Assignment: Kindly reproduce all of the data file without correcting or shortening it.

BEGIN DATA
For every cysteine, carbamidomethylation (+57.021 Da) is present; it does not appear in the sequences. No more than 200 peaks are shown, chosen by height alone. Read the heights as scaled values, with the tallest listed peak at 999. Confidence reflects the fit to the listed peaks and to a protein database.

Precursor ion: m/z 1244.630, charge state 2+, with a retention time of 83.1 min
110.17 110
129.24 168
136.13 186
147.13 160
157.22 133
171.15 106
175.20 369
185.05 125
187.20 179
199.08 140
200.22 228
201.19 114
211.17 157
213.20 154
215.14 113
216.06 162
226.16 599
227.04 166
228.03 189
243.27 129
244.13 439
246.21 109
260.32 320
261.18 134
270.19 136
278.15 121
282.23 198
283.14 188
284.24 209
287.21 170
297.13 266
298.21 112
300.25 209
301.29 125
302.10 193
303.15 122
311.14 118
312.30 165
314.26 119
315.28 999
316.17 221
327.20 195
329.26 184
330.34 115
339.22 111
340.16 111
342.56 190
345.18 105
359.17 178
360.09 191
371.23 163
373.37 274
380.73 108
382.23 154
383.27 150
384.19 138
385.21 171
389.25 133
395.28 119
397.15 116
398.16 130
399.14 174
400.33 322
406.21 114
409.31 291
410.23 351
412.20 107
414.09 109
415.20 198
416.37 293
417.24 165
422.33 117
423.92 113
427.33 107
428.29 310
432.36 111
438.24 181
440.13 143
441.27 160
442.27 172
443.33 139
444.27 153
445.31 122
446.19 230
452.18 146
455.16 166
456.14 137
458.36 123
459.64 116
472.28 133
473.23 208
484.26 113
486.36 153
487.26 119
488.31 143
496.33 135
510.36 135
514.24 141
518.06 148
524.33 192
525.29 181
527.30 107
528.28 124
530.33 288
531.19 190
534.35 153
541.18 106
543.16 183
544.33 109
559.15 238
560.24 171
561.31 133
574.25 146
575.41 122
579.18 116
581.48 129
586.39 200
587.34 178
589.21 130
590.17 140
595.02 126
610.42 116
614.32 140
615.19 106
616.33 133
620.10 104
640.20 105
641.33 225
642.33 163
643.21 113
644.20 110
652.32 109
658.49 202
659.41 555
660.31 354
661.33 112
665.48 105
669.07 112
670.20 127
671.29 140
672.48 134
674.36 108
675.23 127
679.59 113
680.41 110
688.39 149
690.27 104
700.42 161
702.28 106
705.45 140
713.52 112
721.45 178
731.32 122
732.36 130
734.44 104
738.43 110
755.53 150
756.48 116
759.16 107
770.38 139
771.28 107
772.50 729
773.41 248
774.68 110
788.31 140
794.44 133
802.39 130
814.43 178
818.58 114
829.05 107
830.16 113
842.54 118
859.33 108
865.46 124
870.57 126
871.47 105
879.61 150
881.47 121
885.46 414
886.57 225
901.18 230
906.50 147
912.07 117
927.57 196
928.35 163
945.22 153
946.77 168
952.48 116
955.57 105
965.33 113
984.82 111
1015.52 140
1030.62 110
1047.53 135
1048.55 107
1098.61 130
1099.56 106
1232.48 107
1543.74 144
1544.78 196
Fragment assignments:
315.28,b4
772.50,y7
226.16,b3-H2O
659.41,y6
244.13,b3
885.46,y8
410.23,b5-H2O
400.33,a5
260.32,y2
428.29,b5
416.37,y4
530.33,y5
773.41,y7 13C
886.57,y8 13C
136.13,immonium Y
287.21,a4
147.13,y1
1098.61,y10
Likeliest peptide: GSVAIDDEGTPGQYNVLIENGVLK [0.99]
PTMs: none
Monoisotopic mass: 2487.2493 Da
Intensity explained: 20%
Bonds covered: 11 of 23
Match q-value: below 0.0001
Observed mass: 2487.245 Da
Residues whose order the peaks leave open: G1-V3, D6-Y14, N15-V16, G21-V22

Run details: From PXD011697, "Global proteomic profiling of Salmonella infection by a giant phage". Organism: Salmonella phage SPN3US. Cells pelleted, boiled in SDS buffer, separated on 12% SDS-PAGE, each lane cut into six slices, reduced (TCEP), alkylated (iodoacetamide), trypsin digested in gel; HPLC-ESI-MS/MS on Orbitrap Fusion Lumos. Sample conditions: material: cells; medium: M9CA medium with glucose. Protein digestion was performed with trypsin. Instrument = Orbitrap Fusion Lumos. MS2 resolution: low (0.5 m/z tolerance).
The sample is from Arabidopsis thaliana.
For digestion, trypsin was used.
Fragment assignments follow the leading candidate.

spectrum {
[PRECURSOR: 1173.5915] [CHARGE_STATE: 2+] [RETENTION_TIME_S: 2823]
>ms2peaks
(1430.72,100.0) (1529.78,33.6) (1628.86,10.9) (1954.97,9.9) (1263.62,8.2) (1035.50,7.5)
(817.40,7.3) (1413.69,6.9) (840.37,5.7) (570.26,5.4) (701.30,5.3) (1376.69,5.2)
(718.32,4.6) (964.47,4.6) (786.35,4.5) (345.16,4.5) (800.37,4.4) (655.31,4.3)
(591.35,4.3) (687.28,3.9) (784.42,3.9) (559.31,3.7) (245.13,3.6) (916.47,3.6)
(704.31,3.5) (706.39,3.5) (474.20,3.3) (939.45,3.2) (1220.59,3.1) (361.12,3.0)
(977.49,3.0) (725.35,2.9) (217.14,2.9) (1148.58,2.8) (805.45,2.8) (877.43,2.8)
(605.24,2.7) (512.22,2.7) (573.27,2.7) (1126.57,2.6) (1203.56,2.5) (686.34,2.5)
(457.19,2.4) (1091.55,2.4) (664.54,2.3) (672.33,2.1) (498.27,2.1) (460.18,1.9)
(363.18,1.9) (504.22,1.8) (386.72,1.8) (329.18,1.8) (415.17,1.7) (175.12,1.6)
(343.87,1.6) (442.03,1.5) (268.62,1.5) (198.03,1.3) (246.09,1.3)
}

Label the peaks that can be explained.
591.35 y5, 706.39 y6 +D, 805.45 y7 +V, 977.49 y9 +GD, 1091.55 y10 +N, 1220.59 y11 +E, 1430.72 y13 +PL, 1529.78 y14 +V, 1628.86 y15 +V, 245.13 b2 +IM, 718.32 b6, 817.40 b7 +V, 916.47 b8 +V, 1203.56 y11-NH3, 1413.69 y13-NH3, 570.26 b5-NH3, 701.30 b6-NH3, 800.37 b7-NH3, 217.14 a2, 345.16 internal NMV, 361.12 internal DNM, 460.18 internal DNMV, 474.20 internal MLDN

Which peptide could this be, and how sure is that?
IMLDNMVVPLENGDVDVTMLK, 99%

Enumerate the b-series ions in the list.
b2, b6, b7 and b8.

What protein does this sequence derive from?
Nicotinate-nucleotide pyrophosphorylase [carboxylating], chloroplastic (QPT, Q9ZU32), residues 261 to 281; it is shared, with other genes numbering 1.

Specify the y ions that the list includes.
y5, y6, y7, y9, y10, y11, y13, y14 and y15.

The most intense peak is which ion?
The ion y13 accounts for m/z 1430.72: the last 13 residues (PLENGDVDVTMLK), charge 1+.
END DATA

For every cysteine, carbamidomethylation (+57.021 Da) is present; it does not appear in the sequences. No more than 200 peaks are shown, chosen by height alone. Read the heights as scaled values, with the tallest listed peak at 999. Confidence reflects the fit to the listed peaks and to a protein database.

Precursor ion: m/z 1244.630, charge state 2+, with a retention time of 83.1 min
110.17 110
129.24 168
136.13 186
147.13 160
157.22 133
171.15 106
175.20 369
185.05 125
187.20 179
199.08 140
200.22 228
201.19 114
211.17 157
213.20 154
215.14 113
216.06 162
226.16 599
227.04 166
228.03 189
243.27 129
244.13 439
246.21 109
260.32 320
261.18 134
270.19 136
278.15 121
282.23 198
283.14 188
284.24 209
287.21 170
297.13 266
298.21 112
300.25 209
301.29 125
302.10 193
303.15 122
311.14 118
312.30 165
314.26 119
315.28 999
316.17 221
327.20 195
329.26 184
330.34 115
339.22 111
340.16 111
342.56 190
345.18 105
359.17 178
360.09 191
371.23 163
373.37 274
380.73 108
382.23 154
383.27 150
384.19 138
385.21 171
389.25 133
395.28 119
397.15 116
398.16 130
399.14 174
400.33 322
406.21 114
409.31 291
410.23 351
412.20 107
414.09 109
415.20 198
416.37 293
417.24 165
422.33 117
423.92 113
427.33 107
428.29 310
432.36 111
438.24 181
440.13 143
441.27 160
442.27 172
443.33 139
444.27 153
445.31 122
446.19 230
452.18 146
455.16 166
456.14 137
458.36 123
459.64 116
472.28 133
473.23 208
484.26 113
486.36 153
487.26 119
488.31 143
496.33 135
510.36 135
514.24 141
518.06 148
524.33 192
525.29 181
527.30 107
528.28 124
530.33 288
531.19 190
534.35 153
541.18 106
543.16 183
544.33 109
559.15 238
560.24 171
561.31 133
574.25 146
575.41 122
579.18 116
581.48 129
586.39 200
587.34 178
589.21 130
590.17 140
595.02 126
610.42 116
614.32 140
615.19 106
616.33 133
620.10 104
640.20 105
641.33 225
642.33 163
643.21 113
644.20 110
652.32 109
658.49 202
659.41 555
660.31 354
661.33 112
665.48 105
669.07 112
670.20 127
671.29 140
672.48 134
674.36 108
675.23 127
679.59 113
680.41 110
688.39 149
690.27 104
700.42 161
702.28 106
705.45 140
713.52 112
721.45 178
731.32 122
732.36 130
734.44 104
738.43 110
755.53 150
756.48 116
759.16 107
770.38 139
771.28 107
772.50 729
773.41 248
774.68 110
788.31 140
794.44 133
802.39 130
814.43 178
818.58 114
829.05 107
830.16 113
842.54 118
859.33 108
865.46 124
870.57 126
871.47 105
879.61 150
881.47 121
885.46 414
886.57 225
901.18 230
906.50 147
912.07 117
927.57 196
928.35 163
945.22 153
946.77 168
952.48 116
955.57 105
965.33 113
984.82 111
1015.52 140
1030.62 110
1047.53 135
1048.55 107
1098.61 130
1099.56 106
1232.48 107
1543.74 144
1544.78 196
Fragment assignments:
315.28,b4
772.50,y7
226.16,b3-H2O
659.41,y6
244.13,b3
885.46,y8
410.23,b5-H2O
400.33,a5
260.32,y2
428.29,b5
416.37,y4
530.33,y5
773.41,y7 13C
886.57,y8 13C
136.13,immonium Y
287.21,a4
147.13,y1
1098.61,y10
Likeliest peptide: GSVAIDDEGTPGQYNVLIENGVLK [0.99]
PTMs: none
Monoisotopic mass: 2487.2493 Da
Intensity explained: 20%
Bonds covered: 11 of 23
Match q-value: below 0.0001
Observed mass: 2487.245 Da
Residues whose order the peaks leave open: G1-V3, D6-Y14, N15-V16, G21-V22

Run details: From PXD011697, "Global proteomic profiling of Salmonella infection by a giant phage". Organism: Salmonella phage SPN3US. Cells pelleted, boiled in SDS buffer, separated on 12% SDS-PAGE, each lane cut into six slices, reduced (TCEP), alkylated (iodoacetamide), trypsin digested in gel; HPLC-ESI-MS/MS on Orbitrap Fusion Lumos. Sample conditions: material: cells; medium: M9CA medium with glucose. Protein digestion was performed with trypsin. Instrument = Orbitrap Fusion Lumos. MS2 resolution: low (0.5 m/z tolerance).
The sample is from Arabidopsis thaliana.
For digestion, trypsin was used.
Fragment assignments follow the leading candidate.

spectrum {
[PRECURSOR: 1173.5915] [CHARGE_STATE: 2+] [RETENTION_TIME_S: 2823]
>ms2peaks
(1430.72,100.0) (1529.78,33.6) (1628.86,10.9) (1954.97,9.9) (1263.62,8.2) (1035.50,7.5)
(817.40,7.3) (1413.69,6.9) (840.37,5.7) (570.26,5.4) (701.30,5.3) (1376.69,5.2)
(718.32,4.6) (964.47,4.6) (786.35,4.5) (345.16,4.5) (800.37,4.4) (655.31,4.3)
(591.35,4.3) (687.28,3.9) (784.42,3.9) (559.31,3.7) (245.13,3.6) (916.47,3.6)
(704.31,3.5) (706.39,3.5) (474.20,3.3) (939.45,3.2) (1220.59,3.1) (361.12,3.0)
(977.49,3.0) (725.35,2.9) (217.14,2.9) (1148.58,2.8) (805.45,2.8) (877.43,2.8)
(605.24,2.7) (512.22,2.7) (573.27,2.7) (1126.57,2.6) (1203.56,2.5) (686.34,2.5)
(457.19,2.4) (1091.55,2.4) (664.54,2.3) (672.33,2.1) (498.27,2.1) (460.18,1.9)
(363.18,1.9) (504.22,1.8) (386.72,1.8) (329.18,1.8) (415.17,1.7) (175.12,1.6)
(343.87,1.6) (442.03,1.5) (268.62,1.5) (198.03,1.3) (246.09,1.3)
}

Label the peaks that can be explained.
591.35 y5, 706.39 y6 +D, 805.45 y7 +V, 977.49 y9 +GD, 1091.55 y10 +N, 1220.59 y11 +E, 1430.72 y13 +PL, 1529.78 y14 +V, 1628.86 y15 +V, 245.13 b2 +IM, 718.32 b6, 817.40 b7 +V, 916.47 b8 +V, 1203.56 y11-NH3, 1413.69 y13-NH3, 570.26 b5-NH3, 701.30 b6-NH3, 800.37 b7-NH3, 217.14 a2, 345.16 internal NMV, 361.12 internal DNM, 460.18 internal DNMV, 474.20 internal MLDN

Which peptide could this be, and how sure is that?
IMLDNMVVPLENGDVDVTMLK, 99%

Enumerate the b-series ions in the list.
b2, b6, b7 and b8.

What protein does this sequence derive from?
Nicotinate-nucleotide pyrophosphorylase [carboxylating], chloroplastic (QPT, Q9ZU32), residues 261 to 281; it is shared, with other genes numbering 1.

Specify the y ions that the list includes.
y5, y6, y7, y9, y10, y11, y13, y14 and y15.

The most intense peak is which ion?
The ion y13 accounts for m/z 1430.72: the last 13 residues (PLENGDVDVTMLK), charge 1+.